July 19, 2007 / 9:24 AM / 12 years ago

Taiwan hopes to muzzle stray dog problem in 10 years

TAIPEI, July 19 (Reuters Life!) - When executives step off subways and dash past gleaming hotels to their offices in Taipei, they may be dogged by a few diseased, homeless animals.

Yuki (C), adopted from street, and her owner, Shi Chia-hsin (L), watch Yadi (R), also adopted from street, receive an order from his owner during a dog training program at the Formosan Animal-Assisted Activity and Therapy Association in Taipei, July 14, 2007. When executives step off subways and dash past gleaming hotels to their offices in Taipei, they may be dogged by a few diseased, homeless animals. REUTERS/Pichi Chuang

Stray dogs are a common sight in poor, less developed cities but Taiwan’s modern, bustling capital is also full of them.

Official statistics show about 179,460 stray dogs live on the island of 23 million people, down from 666,590 a decade ago.

The problem began in the 1980s, when Taiwan saw a boom in pet dogs following economic success.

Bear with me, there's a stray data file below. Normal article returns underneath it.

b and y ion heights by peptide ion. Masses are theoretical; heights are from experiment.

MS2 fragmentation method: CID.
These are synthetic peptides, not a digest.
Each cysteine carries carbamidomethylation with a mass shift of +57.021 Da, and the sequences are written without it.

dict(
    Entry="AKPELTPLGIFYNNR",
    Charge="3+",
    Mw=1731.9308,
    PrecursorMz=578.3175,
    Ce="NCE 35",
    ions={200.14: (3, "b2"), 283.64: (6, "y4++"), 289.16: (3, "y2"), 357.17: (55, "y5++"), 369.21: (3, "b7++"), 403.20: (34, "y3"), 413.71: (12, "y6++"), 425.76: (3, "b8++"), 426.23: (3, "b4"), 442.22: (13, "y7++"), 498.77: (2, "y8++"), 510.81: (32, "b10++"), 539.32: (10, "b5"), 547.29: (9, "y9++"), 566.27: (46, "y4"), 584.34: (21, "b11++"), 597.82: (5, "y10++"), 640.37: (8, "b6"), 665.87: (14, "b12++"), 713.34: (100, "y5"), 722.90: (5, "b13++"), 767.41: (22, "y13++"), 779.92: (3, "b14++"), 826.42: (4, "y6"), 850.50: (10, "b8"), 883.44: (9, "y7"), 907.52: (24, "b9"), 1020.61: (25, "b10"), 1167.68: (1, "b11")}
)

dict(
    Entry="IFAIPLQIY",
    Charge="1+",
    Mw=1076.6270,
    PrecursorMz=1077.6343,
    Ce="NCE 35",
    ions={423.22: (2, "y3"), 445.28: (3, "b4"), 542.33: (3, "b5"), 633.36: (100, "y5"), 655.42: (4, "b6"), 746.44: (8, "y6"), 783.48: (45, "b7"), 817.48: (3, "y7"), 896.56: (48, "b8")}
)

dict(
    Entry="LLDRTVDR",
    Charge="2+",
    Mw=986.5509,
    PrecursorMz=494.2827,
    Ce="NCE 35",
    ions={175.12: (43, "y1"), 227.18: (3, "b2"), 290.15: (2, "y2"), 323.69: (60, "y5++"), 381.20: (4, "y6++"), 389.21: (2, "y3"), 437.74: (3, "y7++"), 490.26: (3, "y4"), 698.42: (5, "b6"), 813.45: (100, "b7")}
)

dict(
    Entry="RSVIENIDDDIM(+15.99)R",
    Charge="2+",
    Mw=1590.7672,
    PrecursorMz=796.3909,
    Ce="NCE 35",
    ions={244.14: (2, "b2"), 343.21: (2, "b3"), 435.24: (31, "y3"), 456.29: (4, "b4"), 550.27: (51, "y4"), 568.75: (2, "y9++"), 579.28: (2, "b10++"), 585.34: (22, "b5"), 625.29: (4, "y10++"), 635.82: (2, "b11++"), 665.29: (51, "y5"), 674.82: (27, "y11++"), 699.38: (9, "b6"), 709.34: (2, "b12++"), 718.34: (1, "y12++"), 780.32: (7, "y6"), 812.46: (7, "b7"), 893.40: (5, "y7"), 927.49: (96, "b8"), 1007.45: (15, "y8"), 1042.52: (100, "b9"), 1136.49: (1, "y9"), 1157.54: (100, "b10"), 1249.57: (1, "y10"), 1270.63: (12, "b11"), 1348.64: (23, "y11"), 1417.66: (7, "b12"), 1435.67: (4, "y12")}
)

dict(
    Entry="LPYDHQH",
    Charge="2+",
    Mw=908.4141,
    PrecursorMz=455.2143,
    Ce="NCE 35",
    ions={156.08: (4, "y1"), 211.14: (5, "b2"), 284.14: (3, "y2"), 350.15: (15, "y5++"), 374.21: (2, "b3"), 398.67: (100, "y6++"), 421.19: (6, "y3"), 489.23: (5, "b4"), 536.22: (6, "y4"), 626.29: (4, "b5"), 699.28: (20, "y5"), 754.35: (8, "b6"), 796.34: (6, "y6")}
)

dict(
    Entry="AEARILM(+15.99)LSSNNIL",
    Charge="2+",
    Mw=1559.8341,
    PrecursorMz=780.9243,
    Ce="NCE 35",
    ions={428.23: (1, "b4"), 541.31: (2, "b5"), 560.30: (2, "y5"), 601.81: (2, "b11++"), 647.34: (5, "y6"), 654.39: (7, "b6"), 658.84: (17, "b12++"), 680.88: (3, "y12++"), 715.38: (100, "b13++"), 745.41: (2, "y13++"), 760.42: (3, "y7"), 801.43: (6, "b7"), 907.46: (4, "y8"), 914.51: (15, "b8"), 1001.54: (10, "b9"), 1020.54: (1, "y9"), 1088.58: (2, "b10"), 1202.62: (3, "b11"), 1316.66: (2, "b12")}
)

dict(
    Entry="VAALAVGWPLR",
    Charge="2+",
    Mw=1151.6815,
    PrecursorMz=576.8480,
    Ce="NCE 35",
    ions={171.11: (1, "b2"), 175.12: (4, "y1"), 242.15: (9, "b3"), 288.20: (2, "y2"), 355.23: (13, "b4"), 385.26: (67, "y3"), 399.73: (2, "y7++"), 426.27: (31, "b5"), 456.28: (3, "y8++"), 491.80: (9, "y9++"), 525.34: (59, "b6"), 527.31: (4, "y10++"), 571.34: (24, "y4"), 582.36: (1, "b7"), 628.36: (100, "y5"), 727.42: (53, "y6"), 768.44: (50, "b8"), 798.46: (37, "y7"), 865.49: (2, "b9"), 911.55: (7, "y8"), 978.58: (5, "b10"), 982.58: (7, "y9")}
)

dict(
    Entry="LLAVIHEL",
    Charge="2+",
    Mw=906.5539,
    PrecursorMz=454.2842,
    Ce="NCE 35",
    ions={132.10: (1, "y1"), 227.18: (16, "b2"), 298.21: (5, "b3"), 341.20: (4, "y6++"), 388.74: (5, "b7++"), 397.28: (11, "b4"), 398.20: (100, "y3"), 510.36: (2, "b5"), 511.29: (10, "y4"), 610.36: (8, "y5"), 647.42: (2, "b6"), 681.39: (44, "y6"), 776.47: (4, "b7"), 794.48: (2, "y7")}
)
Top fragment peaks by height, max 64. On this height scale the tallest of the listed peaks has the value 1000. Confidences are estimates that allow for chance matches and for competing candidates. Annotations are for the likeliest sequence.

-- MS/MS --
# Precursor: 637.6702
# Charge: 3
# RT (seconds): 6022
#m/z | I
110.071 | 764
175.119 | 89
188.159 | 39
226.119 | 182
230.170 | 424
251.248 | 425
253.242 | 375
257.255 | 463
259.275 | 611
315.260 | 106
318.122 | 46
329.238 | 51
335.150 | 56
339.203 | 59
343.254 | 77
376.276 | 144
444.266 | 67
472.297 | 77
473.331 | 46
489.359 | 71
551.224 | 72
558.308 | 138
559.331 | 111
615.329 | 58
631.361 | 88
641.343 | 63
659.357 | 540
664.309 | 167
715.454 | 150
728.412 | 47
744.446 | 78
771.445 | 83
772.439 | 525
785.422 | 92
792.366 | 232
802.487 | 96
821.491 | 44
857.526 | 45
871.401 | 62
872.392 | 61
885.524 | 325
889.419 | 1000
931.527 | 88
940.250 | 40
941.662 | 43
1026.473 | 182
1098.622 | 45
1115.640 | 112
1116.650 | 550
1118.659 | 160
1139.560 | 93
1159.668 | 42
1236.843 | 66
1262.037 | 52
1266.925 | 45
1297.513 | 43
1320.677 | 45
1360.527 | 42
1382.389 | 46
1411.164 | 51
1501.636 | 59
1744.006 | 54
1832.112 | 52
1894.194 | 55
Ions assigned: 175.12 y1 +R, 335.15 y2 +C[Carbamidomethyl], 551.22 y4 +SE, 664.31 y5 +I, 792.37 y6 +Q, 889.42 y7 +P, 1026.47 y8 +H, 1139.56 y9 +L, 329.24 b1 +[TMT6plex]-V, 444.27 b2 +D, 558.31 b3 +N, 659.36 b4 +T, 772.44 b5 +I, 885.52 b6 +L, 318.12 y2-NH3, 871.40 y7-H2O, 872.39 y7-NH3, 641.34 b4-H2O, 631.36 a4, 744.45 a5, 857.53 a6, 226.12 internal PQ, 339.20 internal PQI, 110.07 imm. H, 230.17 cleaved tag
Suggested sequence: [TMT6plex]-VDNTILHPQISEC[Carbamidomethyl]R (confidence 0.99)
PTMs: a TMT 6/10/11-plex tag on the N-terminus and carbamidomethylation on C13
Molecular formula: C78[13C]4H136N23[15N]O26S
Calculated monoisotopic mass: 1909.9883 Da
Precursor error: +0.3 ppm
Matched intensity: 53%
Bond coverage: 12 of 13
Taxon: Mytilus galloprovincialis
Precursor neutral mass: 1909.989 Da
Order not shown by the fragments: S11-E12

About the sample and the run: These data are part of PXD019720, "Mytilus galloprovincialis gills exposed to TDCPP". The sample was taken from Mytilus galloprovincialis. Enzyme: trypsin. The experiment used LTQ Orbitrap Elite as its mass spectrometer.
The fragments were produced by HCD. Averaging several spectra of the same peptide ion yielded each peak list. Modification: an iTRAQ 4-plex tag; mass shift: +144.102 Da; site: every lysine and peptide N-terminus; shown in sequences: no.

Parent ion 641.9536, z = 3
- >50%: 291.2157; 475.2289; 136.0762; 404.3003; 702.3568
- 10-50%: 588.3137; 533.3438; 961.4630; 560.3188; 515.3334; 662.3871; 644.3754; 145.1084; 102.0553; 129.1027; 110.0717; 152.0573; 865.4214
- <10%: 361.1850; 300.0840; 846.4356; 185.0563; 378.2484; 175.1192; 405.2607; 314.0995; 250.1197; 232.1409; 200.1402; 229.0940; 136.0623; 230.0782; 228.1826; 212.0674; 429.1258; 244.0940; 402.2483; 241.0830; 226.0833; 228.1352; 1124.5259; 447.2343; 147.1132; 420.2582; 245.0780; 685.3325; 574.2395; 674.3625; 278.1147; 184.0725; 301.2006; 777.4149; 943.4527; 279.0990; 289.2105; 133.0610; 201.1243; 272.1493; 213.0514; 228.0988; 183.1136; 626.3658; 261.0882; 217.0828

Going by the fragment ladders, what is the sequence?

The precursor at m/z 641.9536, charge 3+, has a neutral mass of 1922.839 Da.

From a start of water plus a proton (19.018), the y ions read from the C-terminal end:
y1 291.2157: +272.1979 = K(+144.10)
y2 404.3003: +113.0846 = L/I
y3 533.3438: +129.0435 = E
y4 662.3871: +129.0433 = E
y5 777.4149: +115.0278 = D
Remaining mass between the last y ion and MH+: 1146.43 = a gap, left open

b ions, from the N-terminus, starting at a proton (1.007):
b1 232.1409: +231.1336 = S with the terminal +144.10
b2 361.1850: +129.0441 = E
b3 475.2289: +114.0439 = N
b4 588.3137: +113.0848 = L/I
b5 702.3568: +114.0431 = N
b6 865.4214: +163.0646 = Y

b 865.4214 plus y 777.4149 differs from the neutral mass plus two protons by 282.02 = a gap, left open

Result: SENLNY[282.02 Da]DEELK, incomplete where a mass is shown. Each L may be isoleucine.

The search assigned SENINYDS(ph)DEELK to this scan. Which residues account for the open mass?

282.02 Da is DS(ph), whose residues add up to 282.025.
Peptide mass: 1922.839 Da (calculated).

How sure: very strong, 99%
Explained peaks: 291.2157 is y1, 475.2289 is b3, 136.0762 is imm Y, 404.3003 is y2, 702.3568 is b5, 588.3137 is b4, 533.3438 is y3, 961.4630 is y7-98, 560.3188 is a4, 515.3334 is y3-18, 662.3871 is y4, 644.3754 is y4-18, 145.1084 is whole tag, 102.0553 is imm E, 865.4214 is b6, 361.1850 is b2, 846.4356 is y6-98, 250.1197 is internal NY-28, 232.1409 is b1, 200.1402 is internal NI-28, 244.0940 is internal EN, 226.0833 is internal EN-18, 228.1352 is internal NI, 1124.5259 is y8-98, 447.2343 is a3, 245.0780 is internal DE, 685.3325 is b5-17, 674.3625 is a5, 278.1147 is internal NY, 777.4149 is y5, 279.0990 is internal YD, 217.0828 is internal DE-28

Residents bought puppies, especially fashionable breeds shown in the media, without expecting them to grow bigger, and then abandoned the adult animal on a rural road.

Some owners would also cast away dogs that got sick, said Wu Hung, president of the Environment and Animal Society of Taiwan, who estimates that about 300,000 strays live in the island, mainly in wooded suburbs.

Residents complained about the canine menace and the government has been fighting the problem for years.

In the 1990s, Taiwan cities and counties would drown or starve dogs, animal rights groups say. Now they are sent to shelters and put down after a week unless adopted.

Officials have also launched a campaign to convince owners that their pets are not disposable objects.

“With a dog now, you’ve got to raise it all the way,” said Jiang Wen-chuan, a livestock chief under Taiwan’s Council of Agriculture. “It’s like a child. You can’t just cast it off.”

Jian expects the number of strays to decline to about 100,000 over the next decade but some international animal rights groups say Taiwan’s control methods just won’t work.

Street dogs multiply so fast that dog catchers cannot get them all, said Wu. Animal activists recommend that Taiwan neuter and release strays as the authorities do in India.

“It would be hard to say there has been no progress,” said Merritt Clifton, editor of the U.S.-based newspaper Animal People. “But Taiwan is among the places where the problem continues to be addressed in a one-dimensional, reactive manner.”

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